As I understand the US system, there is the Democratic Party & Republican Party, whose members come from two wings: the moderates (center), and the left (Democratic) or right (Republican).

This suggests that it'd be ideal for the political center to form its own "Center Party", take members from both parties, and probably win the elections. After all, if we assume that 50% of the Republican Party is right-wing and the remaining 50% is centrist, and 50% of the Democratic Party is left-wing and the remaining 50% is centrist, then not only would the "Center Party" command 50% of the vote share, it's presumably easier for left-wing voters to vote for the Center Party than for the Republican Party.

Has this happened in the past? If not, why not?

  • I was gonna point you to this question but I see it was you asked it (I couldn't remember). Basically polarization (on several but correlated issues) means that the center is 10% not 50% of the electorate. See Steven's answer, in particular the lasts link. Also relevant: politics.stackexchange.com/questions/46370/… Commented Mar 9, 2020 at 6:37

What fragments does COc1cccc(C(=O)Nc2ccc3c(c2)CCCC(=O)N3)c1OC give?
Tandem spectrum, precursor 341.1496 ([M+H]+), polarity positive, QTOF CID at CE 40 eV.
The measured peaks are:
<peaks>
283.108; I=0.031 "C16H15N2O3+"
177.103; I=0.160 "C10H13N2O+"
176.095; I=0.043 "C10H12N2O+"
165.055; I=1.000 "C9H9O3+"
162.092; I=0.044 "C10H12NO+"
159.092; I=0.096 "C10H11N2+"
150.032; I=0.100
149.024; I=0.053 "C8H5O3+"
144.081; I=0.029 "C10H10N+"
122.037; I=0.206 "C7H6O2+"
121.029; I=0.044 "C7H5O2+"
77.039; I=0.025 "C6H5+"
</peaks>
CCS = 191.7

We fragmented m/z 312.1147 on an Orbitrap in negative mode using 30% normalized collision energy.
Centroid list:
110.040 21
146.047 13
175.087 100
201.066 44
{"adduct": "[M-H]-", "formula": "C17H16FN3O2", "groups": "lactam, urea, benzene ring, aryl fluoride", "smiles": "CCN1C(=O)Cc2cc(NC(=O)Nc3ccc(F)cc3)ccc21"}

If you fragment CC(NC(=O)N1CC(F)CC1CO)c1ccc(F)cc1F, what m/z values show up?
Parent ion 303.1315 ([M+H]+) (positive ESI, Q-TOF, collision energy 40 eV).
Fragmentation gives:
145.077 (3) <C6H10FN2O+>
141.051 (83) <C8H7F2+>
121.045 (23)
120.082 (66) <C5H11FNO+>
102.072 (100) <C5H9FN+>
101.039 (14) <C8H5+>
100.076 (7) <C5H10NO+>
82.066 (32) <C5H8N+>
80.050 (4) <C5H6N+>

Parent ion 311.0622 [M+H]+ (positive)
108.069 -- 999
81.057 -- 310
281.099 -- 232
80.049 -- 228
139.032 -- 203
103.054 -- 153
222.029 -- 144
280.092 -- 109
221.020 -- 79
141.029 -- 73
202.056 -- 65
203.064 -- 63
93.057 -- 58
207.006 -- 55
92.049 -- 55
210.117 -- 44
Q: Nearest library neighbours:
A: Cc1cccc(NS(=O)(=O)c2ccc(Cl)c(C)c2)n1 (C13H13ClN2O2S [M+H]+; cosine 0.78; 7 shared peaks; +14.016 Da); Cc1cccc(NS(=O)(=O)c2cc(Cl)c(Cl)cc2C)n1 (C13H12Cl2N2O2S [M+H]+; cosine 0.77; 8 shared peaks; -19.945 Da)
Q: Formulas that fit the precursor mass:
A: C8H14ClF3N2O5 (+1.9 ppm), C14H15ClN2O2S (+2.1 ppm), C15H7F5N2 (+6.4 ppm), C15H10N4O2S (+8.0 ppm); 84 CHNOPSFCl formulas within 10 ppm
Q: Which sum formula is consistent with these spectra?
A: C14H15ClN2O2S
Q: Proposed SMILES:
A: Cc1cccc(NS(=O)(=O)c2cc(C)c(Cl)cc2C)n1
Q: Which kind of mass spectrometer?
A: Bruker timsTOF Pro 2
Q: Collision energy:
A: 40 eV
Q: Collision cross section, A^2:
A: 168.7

• @Fizz I think that's a little oversimplified. People don't typically shift their political beliefs and allegiances just because a country has become polarized. People don't generally move from the center to the outer edges or vice-versa just because of a prevailing mood. If you had said that polarization tends to emphasize the views of those already on the extremes while de-emphasizing the views of those in the middle, I could agree with that. Moderating voices can get drowned out during polarization. But that doesn't mean they stop believing in moderation. Commented Mar 9, 2020 at 14:02
  • This answer on a very similar question is relevant: politics.stackexchange.com/questions/43233/…
    – Joe
    Commented Mar 9, 2020 at 17:01
  • I agree that this is a duplicate of Why isn't there a serious attempt at creating a third mass-appeal party in the US?.
    – MJ713
    Commented Mar 9, 2020 at 17:20